What’s Going On in The Ukraine?


Stella Wong '25

Ukraine and Russia torn apart.

Media outlets big and small have all been buzzing with news about the Russia-Ukraine crisis for several weeks now. Every day, there are new headlines for Americans to digest, and social media seems to be flooded with posts about supporting those in Ukraine struggling from the war. 

At Edison High School alone, there have been clothing drives and fundraisers in order to help support those in need right now. So, what exactly is happening?

Vladimir Putin, the President of Russia, has declared war on Ukraine in an effort to prevent Ukraine’s North Atlantic Treaty Organization (NATO) membership. NATO is an alliance of European and some North American countries formed after World War II. If Ukraine were to potentially become a NATO country, it would pose an astronomical threat to Russia. In addition, although unconfirmed, many believe one of Putin’s goals is to establish the former Soviet Union and its extensive power.

A myriad of people in the modern world are misinformed about the ongoing crisis—perhaps because there has been a plethora of inconsistent information widely available. In a democratic nation, we all have the ability to make a few clicks and have access to the latest speeches given by world leaders. But in Russia, even with the conflict that has risen to its current scale, too many inhabitants are not even aware of their own country’s war; those that do have knowledge from propaganda. Alarmingly, masses of Russian soldiers themselves are not aware that they are fighting a war, and have been told by Putin that they are to participate in a training exercise.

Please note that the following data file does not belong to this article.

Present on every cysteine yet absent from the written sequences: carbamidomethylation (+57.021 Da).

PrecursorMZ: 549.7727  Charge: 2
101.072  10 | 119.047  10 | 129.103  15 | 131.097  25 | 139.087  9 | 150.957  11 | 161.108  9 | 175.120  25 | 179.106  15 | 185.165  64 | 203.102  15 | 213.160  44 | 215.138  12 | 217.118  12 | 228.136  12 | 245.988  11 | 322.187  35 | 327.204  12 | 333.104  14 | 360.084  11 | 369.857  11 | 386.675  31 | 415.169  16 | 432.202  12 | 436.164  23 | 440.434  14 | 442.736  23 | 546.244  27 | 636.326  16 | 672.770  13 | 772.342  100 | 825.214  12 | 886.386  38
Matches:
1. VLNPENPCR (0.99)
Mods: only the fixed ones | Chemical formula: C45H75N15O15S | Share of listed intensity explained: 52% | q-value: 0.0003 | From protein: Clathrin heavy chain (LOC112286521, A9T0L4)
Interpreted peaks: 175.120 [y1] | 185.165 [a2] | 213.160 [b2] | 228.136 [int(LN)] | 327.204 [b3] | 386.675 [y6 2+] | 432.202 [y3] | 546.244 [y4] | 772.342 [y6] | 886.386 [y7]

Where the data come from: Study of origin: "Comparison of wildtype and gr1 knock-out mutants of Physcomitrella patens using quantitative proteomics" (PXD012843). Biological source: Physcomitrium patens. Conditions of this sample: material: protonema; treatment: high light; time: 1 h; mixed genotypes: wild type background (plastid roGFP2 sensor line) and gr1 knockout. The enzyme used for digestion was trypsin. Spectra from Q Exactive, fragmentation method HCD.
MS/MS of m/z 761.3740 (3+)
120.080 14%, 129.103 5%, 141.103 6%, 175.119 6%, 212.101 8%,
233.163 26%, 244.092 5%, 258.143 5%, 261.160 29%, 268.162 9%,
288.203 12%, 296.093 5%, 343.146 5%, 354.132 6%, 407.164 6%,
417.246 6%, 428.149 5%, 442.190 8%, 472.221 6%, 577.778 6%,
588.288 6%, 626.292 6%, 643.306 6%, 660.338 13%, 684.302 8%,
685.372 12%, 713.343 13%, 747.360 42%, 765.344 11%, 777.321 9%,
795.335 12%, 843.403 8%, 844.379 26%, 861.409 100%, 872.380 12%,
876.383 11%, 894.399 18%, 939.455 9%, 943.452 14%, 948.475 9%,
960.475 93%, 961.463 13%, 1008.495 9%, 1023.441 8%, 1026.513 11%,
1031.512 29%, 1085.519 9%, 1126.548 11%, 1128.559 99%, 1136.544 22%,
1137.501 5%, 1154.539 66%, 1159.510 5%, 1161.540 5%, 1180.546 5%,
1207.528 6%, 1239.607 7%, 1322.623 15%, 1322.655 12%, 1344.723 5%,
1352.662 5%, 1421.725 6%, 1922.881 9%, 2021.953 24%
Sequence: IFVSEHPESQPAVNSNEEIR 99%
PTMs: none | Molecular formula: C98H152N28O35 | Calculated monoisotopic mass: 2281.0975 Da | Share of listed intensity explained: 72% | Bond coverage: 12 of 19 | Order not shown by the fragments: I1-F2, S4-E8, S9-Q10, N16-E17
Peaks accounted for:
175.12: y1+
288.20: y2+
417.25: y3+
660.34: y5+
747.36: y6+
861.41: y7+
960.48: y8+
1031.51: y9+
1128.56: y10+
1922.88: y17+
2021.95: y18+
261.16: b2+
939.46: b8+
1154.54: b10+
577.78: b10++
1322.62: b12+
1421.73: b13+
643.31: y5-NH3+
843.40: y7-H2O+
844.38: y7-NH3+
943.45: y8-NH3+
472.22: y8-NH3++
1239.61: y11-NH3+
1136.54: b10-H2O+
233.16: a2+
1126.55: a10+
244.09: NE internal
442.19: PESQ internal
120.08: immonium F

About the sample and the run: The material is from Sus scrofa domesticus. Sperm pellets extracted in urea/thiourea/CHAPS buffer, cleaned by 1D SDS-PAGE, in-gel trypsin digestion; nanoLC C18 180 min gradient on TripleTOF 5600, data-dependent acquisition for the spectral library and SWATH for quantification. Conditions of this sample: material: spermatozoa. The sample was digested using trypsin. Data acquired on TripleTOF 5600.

Seeing as the depiction of the issue in the media has such a large impact on its perception, it is imperative to understand how different parties are explaining the conflict to their people.

Edison High is home to many students who are from Russia or the Ukraine.  They can offer insight into the current crisis that seems so far away from New Jersey.

“Russia is a very controlled country–the media is very controlled. My grandparents live in Russia; however, they do not believe of any crisis because of the control with regards to the Russian media,” said Amalya Guliyeva ‘25 . The lack of exposure results in a lack of opposition for the crisis’ movement within the people. Putin has been showing Russian citizens prerecorded speeches and has been hidden from the public.

“The US is more open about the situation because it is looking at it from a third eye perspective while Russia is part of the conflict,” Guliyeva added.  

Volodymyr Zelensky, leader of Ukraine, is currently in the country fighting to maintain Ukraine’s independence. Unlike his political opponent Putin, he sends videos of himself and his cabinet from their location in Kyiv, Ukraine’s capital, in an effort to emphasize a more approachable nature. Zelensky describes Putin’s bombings of children’s hospitals, bomb shelters, and neighborhoods, yet the Ukrainians have still yet to surrender to Russia’s army. Children and women have been separated from their families and travel hours on foot to cross the border from Ukraine to bordering countries. 

Russia is a very controlled country–the media is very controlled. My grandparents live in Russia; however, they do not believe of any crisis because of the control with regards to the Russian media.

— Amalya Guliyeva ‘25

The importance of staying informed about the crisis is imperative to understand the gravity of the situation and the people affected by it. To spread awareness in our own community in Edison we may host local fundraisers, awareness campaigns, and more.

Information is one of our most powerful tools and gaining new perspectives allows us to further understand the major aspects of our world.